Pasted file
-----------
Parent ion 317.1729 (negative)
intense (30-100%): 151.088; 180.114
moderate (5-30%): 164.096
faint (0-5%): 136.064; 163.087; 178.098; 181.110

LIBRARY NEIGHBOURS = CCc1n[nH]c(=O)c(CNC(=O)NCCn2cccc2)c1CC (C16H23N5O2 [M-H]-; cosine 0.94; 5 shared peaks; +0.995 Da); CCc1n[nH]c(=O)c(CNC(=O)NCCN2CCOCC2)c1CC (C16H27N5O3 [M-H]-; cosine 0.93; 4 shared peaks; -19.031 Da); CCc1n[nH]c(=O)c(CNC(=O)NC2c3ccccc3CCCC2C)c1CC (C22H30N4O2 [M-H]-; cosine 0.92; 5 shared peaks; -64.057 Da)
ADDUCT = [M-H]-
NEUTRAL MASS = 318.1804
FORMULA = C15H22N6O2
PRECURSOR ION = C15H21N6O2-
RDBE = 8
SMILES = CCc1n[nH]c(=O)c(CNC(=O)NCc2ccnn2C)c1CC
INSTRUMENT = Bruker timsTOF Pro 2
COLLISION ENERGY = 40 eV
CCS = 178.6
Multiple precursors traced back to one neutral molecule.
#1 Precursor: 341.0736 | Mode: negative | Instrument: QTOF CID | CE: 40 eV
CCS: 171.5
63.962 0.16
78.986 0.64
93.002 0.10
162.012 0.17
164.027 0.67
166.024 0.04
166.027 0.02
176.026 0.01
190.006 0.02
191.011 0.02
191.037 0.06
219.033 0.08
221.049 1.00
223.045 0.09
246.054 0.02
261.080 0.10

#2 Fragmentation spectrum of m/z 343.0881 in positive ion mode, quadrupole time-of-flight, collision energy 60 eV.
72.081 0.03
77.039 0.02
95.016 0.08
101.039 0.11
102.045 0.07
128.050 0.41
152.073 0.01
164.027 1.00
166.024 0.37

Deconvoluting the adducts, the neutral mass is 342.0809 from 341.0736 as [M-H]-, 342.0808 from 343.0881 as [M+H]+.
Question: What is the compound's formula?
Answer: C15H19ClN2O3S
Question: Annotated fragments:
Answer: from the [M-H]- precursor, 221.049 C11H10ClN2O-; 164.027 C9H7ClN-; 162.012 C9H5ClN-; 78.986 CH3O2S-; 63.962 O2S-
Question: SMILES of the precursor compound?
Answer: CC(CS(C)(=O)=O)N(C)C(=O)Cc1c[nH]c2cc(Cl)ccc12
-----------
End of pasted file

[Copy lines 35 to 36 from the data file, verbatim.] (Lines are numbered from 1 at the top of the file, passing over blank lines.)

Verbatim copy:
72.081 0.03
77.039 0.02